There's little on Mars that could be considered cuddly, but there's no reason not to get at least a little cutesy about the inanimate objects. Perhaps that notion explains NASA's nickname for the rock in the middle of this picture: Winkies.

This snapshot was taken by the lander's Surface Stereo Imager camera on Sol 151 of the mission (October 27, 2008), and is among the last from the lander before its final communication about a week later, on November 2, 2008.

In the foreground of the false color image is a rock with the less winsome name of Quadlings. Temperature readings on Sol 151 were bracing--a daytime high of minus 50 degrees Fahrenheit and an overnight low of minus 128F.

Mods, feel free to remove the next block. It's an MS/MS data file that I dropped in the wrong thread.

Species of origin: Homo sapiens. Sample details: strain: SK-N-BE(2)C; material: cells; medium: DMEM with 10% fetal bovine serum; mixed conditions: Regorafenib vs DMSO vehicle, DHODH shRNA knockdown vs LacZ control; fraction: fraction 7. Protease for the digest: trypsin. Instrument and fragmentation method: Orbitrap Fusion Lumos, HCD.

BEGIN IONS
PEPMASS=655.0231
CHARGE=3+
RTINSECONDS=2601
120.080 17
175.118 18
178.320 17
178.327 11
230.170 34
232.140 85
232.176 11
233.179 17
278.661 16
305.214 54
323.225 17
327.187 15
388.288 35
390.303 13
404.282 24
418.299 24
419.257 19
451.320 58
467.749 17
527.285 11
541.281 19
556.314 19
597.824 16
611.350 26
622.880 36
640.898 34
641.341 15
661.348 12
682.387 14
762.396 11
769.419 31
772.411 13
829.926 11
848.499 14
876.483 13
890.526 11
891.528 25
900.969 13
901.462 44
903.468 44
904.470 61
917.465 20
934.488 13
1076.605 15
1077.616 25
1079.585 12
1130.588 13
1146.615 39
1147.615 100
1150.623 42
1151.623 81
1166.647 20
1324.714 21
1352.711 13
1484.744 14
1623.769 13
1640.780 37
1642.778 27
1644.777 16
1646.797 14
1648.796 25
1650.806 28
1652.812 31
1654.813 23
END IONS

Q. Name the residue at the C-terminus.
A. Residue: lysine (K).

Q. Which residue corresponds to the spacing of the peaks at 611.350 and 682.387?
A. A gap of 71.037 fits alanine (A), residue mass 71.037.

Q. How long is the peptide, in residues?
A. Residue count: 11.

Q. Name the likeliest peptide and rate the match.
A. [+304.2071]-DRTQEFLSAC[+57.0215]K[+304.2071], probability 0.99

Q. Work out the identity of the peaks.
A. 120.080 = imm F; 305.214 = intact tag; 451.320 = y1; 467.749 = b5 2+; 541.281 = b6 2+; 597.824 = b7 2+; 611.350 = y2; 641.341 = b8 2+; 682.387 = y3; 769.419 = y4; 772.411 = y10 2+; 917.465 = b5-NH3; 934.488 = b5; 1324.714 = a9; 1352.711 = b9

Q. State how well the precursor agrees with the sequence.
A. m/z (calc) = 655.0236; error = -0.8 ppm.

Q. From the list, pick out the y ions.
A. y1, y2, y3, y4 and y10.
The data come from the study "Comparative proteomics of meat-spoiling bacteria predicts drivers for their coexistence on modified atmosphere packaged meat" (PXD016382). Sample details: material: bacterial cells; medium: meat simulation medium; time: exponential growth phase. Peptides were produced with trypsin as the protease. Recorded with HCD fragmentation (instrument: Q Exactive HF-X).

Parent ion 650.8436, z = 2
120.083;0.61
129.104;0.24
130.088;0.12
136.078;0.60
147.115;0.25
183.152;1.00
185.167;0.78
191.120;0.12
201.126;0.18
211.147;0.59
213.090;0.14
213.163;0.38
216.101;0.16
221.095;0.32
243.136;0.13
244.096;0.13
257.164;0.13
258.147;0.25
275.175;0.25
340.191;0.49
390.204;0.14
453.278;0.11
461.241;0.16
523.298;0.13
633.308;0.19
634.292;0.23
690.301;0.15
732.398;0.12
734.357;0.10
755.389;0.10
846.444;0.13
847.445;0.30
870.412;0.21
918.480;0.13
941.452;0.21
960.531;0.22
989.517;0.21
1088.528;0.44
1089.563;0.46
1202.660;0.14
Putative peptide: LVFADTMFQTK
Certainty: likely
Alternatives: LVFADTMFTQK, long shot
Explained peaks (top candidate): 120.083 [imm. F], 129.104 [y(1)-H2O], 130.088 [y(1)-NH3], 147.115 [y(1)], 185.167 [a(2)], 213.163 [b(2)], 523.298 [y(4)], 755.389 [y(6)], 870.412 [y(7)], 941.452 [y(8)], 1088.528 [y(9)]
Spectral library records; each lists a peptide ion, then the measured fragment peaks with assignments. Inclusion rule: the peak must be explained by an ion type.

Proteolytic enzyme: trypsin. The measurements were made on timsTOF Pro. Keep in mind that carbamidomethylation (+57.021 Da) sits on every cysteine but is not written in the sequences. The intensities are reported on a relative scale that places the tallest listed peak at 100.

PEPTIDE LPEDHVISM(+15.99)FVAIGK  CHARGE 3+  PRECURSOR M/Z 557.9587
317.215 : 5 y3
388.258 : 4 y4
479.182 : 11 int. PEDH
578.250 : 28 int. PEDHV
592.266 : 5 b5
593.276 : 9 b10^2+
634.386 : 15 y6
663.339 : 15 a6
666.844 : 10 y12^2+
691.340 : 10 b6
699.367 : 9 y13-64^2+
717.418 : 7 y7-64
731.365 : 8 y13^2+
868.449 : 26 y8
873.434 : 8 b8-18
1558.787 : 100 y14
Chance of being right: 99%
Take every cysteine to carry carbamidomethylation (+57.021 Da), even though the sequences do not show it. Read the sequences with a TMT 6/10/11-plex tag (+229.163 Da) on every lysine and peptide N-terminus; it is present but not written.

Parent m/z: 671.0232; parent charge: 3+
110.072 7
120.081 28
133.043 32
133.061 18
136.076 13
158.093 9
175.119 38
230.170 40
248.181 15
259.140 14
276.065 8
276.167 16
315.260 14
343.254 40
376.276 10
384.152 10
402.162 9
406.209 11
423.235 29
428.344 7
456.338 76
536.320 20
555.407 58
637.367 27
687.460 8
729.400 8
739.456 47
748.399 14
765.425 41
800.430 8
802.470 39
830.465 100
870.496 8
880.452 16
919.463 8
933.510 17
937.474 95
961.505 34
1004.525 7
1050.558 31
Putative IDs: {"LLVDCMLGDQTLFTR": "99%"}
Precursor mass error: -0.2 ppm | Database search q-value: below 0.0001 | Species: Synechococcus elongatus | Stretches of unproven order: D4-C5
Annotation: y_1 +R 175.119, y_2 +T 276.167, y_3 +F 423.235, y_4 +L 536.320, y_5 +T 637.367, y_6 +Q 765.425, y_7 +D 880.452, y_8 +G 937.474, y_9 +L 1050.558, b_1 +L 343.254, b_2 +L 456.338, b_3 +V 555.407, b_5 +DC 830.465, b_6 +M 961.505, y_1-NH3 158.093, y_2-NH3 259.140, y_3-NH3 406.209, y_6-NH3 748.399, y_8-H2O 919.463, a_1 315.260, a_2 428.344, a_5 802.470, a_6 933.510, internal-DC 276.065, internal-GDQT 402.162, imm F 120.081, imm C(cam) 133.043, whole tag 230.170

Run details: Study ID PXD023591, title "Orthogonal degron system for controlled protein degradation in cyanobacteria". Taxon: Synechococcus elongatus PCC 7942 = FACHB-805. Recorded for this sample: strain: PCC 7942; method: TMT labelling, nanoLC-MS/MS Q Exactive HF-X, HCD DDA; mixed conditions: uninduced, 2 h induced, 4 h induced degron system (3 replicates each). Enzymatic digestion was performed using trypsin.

Updated:Caption:Photo:NASA/JPL-Caltech/University of Arizona/Texas A&M University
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Lidar readout of Martian cloud

Using data from the lander's lidar system, NASA produced this graphic profile of a Martian cloud spotted on Sol 99 (September 3, 2008). Says NASA, "The vertical streaks at the base of the cloud on the right of the image show ice crystals falling from the cloud, similar to snow.

The streaks are curved, as the winds are faster at about 3 kilometers (almost 2 miles) than at higher altitudes. Scientists are able to determine that the snow is water-based and not carbon dioxide snow, since temperatures on Mars are currently too warm to support the latter."

Updated:Caption:Photo:NASA/JPL-Caltech/University of Arizona/Canadian Space Agency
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Surface Stereo Imager camera